‘Heart-wrenching’ Man warns of funeral home scheme targeting people at their most vulnerable

ATLANTA — Families dealing with the death of a loved one are being targeted by thieves.

Those criminals are posing as funeral home employees and are hitting people when they are at their most vulnerable.

Scott Jacobson was busy on his phone at the time. Calling relatives and friends about the death of his mother Eleanor the night before.

“So, my wife hands me the phone and says, there’s this guy from Dressler Funeral Home employee. They need a down payment,” Jacobson said. “He said, well, we just need a small down payment. We don’t need the whole thing just to get, you know, just to get the paperwork started.”

Jacobson told Channel 2 consumer investigator Justin Gray he had just made the arrangements with Dressler’s Funeral Home.


The caller “Craig” even referenced the owner he’d talked to Eddie.

“He said all the right things,” Jacobson said.

“It looks real,” said David Kirkland with Dressler’s Jewish Funeral Care. “And people, you know, I’ve even had the Family tell me they were so nice on the phone.”

Kirkland from Dressler’s said what you’ve probably already figured out -- that wasn’t them on the phone.

“It is heart-wrenching,” Kirkland said.

In recent months, crooks have been reaching out to families posing as funeral homes all across the country, moments after the obituaries go up online.

“I’m never like this. I’m so careful,” Jacobson said.


But that day on the phone when who Jacobson thought was Dressler’s, asked for a $2,500 deposit by PayPal or Venmo, he paid. And not just once.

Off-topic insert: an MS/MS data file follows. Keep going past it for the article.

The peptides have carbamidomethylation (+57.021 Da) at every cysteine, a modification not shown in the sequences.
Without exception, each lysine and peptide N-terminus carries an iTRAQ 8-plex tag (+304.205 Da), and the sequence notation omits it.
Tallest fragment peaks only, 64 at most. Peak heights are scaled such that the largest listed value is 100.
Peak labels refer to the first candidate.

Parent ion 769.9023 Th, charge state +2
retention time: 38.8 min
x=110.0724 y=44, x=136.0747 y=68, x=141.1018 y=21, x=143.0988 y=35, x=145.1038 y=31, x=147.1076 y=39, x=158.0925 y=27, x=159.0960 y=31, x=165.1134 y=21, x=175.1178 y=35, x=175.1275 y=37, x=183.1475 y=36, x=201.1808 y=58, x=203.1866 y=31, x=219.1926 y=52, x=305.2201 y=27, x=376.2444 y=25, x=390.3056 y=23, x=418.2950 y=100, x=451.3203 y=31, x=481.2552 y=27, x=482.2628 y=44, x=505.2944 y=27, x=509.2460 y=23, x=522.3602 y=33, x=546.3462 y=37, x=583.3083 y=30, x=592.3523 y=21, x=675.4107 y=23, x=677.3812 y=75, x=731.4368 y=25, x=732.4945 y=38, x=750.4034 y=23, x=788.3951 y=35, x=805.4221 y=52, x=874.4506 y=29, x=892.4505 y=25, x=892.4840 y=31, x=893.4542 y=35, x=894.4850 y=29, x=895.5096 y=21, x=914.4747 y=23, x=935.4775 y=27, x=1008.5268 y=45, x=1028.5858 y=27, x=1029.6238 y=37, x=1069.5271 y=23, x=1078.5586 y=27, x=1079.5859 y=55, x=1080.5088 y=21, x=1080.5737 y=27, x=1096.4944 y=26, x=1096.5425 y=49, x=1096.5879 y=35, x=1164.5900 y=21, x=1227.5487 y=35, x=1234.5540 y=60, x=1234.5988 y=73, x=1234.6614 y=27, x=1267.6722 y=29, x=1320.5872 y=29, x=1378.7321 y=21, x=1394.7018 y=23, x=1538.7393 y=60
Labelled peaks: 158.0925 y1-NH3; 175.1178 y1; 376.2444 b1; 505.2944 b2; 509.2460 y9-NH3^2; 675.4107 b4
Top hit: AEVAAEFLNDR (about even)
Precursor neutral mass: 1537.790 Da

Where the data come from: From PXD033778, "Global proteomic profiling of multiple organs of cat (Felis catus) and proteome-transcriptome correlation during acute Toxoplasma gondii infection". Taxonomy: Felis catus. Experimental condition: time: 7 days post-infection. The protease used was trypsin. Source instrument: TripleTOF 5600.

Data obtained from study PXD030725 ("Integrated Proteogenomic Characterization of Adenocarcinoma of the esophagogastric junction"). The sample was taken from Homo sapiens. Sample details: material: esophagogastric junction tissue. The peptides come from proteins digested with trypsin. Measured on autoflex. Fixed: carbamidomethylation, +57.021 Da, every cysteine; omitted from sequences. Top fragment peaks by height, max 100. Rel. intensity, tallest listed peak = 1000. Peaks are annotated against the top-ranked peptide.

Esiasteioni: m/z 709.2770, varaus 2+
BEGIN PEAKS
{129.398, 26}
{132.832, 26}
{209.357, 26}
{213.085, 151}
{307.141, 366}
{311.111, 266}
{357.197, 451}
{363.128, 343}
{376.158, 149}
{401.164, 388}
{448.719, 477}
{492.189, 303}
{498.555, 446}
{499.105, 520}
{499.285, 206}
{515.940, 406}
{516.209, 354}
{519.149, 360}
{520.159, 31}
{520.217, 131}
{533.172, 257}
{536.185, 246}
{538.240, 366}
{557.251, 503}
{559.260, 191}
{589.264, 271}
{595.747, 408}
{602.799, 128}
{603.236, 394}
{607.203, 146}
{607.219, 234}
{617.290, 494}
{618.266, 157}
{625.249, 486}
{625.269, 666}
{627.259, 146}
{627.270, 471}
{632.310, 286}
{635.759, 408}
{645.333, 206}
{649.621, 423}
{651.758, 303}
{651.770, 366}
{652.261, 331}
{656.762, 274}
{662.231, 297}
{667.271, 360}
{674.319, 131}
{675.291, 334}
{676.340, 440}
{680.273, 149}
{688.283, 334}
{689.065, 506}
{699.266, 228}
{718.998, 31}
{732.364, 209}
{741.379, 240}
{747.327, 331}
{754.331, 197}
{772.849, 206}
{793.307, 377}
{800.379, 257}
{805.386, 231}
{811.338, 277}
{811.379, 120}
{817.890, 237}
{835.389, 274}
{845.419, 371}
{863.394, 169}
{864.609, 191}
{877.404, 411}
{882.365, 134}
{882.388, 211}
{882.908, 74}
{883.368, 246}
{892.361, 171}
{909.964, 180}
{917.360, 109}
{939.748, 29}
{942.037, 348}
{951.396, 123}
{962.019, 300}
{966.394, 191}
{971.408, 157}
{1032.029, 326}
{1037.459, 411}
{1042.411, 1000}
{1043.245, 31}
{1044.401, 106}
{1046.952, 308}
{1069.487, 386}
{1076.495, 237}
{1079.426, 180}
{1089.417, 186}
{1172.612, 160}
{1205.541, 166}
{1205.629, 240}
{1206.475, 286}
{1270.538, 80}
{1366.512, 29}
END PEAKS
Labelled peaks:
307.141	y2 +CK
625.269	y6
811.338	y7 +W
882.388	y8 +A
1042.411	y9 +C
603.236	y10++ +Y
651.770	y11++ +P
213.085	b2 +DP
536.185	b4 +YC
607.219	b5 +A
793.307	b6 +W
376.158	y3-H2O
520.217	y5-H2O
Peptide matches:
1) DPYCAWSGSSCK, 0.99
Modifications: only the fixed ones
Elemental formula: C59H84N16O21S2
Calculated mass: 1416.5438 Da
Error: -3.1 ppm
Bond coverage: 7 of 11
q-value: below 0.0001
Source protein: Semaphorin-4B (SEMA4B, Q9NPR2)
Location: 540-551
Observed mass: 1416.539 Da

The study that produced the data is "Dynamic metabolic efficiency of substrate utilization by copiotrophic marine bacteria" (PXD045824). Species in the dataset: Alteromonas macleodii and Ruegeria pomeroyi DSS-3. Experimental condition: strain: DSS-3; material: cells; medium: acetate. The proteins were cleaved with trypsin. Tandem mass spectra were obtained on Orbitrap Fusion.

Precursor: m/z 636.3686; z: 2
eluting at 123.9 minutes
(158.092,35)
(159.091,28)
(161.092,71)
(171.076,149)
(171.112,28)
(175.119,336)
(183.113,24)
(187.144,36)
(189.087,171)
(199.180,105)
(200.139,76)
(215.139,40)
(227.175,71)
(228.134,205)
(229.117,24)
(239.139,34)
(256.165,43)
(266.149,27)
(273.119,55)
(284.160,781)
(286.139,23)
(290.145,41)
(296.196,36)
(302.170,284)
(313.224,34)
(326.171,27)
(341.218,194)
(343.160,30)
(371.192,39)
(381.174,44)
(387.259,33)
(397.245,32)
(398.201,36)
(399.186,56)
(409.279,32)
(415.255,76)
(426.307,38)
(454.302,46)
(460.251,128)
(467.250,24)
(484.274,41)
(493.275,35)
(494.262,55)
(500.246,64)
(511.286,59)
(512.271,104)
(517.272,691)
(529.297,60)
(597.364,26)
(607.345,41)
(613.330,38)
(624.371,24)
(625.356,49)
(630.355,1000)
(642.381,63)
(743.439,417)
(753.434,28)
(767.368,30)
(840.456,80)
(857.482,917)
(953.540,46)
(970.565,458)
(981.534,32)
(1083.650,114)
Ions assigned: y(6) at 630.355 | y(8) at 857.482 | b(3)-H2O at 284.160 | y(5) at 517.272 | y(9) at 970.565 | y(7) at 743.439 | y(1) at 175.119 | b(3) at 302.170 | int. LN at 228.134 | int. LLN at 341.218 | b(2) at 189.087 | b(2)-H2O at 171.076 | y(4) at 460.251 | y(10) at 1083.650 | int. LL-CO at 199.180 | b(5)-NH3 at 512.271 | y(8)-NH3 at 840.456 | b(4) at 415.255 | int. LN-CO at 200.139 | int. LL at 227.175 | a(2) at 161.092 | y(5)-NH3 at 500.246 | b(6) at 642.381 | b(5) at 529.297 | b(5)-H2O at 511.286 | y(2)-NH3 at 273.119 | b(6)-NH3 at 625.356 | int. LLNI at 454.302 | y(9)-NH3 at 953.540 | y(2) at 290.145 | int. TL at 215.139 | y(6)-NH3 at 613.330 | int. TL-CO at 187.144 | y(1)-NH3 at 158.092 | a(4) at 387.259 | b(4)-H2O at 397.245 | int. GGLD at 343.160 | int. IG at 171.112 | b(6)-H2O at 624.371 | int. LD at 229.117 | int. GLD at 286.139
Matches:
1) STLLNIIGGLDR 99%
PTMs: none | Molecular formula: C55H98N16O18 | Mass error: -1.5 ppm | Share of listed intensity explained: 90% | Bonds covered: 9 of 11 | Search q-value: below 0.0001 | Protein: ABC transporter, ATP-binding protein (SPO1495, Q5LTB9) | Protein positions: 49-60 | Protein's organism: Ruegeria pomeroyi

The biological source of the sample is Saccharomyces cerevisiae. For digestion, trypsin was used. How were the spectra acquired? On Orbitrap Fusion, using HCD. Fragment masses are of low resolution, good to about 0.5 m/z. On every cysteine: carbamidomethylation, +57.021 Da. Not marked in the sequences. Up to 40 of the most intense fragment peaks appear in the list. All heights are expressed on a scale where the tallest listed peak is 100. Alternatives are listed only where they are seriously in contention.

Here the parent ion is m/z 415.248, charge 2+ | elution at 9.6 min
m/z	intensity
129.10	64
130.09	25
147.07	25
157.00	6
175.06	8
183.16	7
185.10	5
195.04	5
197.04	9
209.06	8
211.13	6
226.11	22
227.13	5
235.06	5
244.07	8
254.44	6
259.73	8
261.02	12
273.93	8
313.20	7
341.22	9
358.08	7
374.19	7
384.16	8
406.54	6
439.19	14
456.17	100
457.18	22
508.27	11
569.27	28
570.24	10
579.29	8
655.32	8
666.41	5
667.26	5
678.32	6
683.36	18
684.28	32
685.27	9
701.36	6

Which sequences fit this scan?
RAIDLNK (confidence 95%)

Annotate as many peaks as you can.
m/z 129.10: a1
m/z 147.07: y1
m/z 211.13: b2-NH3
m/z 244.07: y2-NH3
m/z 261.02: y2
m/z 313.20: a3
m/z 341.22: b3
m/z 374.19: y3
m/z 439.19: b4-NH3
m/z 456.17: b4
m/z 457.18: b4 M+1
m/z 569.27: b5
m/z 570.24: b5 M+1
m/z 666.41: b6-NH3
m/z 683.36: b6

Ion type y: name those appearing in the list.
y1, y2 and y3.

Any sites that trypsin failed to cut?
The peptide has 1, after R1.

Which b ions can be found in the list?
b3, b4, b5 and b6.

The caller kept claiming the payment wasn’t going through. So he kept paying. His son even Venmo’ed the money too.

“Had me do it three times total,” Jacobson said. “He just wouldn’t get off the phone. And that’s how I was looking at it. Just get done with him and move on and do what I need to be doing and get that payment, and I’ll be done with him.”

It turned out to be more than $9,000 gone -- stolen.

“Instead of planning my funeral speech, I’m busy calling Capital One,” Jacobson said.

Gray tried calling the number repeatedly, the same number that called Jacobson but never got an answer.

“What a business to intentionally try to take advantage of people at this time,” Jacobson said. “I don’t think it gets any worse.”

Federal regulators at the Federal Trade Commission issued a warning about the scam, writing if there was a scammers hall of shame, this one would make the Top 10 Lis, and warned families to contact the funeral home directly.

“You have to put yourself in the place of these families, what they’re going through. They’re not thinking,” Jacobson said.

Dressler’s has now placed a big warning in bold at the top of its website warning about the scheme.

“I call Capital One. They said, because you initiate these payments, we can’t really reverse it,” Jacobson said. “It’s like you’re taking everything away from that person the same day, all at once.”

PayPal did reimburse one of the three transactions because it was done as a payment to a business.

Venmo also reimbursed a payment after being contacted by Gray.

Two $2500 payments remain unresolved.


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